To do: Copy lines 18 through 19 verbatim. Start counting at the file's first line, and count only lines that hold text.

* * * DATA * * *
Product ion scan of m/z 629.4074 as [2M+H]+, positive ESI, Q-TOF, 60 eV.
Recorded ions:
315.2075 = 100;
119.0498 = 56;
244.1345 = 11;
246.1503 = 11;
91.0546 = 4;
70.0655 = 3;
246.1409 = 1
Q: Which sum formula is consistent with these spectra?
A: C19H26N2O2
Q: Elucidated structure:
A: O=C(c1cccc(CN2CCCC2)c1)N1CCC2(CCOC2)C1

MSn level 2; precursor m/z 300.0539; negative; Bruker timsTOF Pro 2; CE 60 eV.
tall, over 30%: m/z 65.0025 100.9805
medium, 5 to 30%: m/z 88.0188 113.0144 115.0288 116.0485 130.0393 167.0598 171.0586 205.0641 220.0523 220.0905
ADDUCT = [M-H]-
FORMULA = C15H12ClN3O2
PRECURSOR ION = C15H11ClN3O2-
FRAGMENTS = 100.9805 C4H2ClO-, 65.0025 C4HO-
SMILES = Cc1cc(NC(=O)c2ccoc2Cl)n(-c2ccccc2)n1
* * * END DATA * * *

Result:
FORMULA = C15H12ClN3O2
PRECURSOR ION = C15H11ClN3O2-